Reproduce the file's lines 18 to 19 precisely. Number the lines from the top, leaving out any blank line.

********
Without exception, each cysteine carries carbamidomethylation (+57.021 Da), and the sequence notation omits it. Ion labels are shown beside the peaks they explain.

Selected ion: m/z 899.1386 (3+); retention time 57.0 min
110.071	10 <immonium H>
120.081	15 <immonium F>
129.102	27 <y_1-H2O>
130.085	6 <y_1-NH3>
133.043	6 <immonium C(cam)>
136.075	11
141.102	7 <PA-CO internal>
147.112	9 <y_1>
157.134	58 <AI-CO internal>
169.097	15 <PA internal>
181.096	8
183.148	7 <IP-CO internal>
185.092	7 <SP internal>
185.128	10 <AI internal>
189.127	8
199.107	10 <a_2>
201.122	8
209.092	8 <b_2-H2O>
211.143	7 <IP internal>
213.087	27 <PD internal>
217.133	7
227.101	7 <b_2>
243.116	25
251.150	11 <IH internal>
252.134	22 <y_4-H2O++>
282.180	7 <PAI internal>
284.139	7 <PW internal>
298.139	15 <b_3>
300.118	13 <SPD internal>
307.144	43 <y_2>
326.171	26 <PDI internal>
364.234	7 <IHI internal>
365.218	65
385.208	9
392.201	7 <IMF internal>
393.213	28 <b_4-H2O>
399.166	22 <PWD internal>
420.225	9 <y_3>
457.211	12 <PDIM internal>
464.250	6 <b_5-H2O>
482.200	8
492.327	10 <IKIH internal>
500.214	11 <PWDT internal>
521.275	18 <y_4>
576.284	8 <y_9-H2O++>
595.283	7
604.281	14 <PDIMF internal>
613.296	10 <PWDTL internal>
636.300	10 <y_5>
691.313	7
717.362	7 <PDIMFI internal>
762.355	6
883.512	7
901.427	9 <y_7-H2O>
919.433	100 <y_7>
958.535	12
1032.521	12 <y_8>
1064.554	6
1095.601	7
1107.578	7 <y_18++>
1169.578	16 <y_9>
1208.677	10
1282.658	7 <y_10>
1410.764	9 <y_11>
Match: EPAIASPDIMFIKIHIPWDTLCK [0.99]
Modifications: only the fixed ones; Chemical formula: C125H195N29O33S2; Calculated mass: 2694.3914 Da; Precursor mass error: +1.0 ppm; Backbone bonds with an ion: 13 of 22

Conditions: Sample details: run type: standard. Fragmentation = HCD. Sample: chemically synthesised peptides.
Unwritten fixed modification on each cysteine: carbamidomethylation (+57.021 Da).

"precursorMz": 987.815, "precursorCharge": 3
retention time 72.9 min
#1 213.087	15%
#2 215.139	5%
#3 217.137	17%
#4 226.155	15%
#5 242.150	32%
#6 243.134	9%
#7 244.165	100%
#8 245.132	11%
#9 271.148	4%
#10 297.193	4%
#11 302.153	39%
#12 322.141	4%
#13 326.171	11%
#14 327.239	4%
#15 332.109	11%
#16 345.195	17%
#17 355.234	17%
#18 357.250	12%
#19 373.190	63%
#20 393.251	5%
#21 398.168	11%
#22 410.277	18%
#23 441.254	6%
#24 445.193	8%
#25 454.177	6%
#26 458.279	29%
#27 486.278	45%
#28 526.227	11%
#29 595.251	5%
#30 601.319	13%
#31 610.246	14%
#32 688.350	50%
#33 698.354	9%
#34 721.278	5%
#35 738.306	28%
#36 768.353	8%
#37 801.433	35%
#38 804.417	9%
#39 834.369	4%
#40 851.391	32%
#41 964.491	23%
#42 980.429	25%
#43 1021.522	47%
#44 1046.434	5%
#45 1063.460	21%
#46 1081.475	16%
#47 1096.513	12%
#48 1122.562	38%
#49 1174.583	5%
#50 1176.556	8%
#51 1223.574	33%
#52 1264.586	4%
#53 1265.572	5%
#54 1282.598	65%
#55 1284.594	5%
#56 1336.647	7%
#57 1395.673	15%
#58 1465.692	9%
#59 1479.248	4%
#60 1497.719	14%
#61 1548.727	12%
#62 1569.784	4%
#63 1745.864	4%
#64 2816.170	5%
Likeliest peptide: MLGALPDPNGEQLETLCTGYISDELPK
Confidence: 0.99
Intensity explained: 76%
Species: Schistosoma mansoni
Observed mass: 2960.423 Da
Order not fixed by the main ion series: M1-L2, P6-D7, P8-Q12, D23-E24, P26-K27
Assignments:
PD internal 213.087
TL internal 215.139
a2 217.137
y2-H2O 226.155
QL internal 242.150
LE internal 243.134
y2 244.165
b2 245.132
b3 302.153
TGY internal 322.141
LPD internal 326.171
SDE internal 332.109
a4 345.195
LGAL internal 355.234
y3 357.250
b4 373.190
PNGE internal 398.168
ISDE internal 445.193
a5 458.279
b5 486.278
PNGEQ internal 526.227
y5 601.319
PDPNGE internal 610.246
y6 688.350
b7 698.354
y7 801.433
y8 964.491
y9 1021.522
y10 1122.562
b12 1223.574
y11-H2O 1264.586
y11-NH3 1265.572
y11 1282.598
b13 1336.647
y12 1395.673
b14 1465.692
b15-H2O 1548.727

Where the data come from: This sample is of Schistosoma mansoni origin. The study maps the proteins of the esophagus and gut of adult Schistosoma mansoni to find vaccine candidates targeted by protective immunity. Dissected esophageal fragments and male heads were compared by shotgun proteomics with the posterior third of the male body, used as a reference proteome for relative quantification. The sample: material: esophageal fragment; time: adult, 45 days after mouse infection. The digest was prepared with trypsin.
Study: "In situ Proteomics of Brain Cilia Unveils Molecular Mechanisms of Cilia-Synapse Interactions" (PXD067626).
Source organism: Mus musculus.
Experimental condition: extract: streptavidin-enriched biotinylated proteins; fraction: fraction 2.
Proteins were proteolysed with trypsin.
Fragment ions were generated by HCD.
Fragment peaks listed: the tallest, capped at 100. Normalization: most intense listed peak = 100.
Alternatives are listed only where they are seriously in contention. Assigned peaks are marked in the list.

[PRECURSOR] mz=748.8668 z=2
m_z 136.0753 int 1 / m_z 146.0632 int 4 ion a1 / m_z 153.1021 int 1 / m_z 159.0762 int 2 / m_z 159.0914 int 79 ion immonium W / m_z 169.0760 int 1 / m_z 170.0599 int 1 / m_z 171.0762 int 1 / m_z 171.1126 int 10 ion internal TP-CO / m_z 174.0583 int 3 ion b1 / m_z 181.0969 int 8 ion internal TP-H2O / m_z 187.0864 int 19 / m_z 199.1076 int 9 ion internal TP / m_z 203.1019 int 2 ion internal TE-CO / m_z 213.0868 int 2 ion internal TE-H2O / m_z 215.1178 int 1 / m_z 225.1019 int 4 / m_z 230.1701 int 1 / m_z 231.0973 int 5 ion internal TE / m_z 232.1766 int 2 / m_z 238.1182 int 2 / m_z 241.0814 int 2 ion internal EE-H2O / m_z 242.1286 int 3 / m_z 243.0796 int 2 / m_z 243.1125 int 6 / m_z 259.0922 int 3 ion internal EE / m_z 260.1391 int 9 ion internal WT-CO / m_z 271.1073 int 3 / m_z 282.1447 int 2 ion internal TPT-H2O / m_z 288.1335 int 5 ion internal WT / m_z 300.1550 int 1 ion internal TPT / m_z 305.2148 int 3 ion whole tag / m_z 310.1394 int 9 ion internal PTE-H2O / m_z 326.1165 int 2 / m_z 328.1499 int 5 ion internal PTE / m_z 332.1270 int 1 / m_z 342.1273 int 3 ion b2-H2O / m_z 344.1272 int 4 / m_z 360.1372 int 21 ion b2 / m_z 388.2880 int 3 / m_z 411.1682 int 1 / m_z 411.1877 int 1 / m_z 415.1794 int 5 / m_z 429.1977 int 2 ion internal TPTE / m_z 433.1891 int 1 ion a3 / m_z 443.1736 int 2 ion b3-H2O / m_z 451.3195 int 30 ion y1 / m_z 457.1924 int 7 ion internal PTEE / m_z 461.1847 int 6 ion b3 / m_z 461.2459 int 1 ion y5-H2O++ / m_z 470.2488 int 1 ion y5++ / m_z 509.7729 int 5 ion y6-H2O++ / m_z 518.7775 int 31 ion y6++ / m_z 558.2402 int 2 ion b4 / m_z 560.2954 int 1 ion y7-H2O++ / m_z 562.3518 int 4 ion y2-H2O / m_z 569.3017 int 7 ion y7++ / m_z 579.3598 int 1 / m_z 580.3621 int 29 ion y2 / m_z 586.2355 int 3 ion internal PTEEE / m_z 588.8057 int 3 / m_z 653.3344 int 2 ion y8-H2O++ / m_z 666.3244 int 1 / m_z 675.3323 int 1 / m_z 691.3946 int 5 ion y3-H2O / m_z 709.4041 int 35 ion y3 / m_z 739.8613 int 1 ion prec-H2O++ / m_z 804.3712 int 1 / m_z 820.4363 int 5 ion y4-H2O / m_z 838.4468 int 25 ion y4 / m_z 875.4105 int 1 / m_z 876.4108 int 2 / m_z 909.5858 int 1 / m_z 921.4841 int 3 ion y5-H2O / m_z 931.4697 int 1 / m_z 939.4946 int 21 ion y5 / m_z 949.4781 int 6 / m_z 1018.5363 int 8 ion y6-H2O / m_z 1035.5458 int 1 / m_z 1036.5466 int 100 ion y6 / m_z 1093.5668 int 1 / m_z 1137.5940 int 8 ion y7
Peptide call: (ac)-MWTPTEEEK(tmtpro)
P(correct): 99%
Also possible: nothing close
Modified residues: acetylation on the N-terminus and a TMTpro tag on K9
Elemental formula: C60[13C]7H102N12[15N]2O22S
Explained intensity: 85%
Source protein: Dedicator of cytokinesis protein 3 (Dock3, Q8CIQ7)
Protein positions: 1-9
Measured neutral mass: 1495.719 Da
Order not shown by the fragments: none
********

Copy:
199.107	10 <a_2>
201.122	8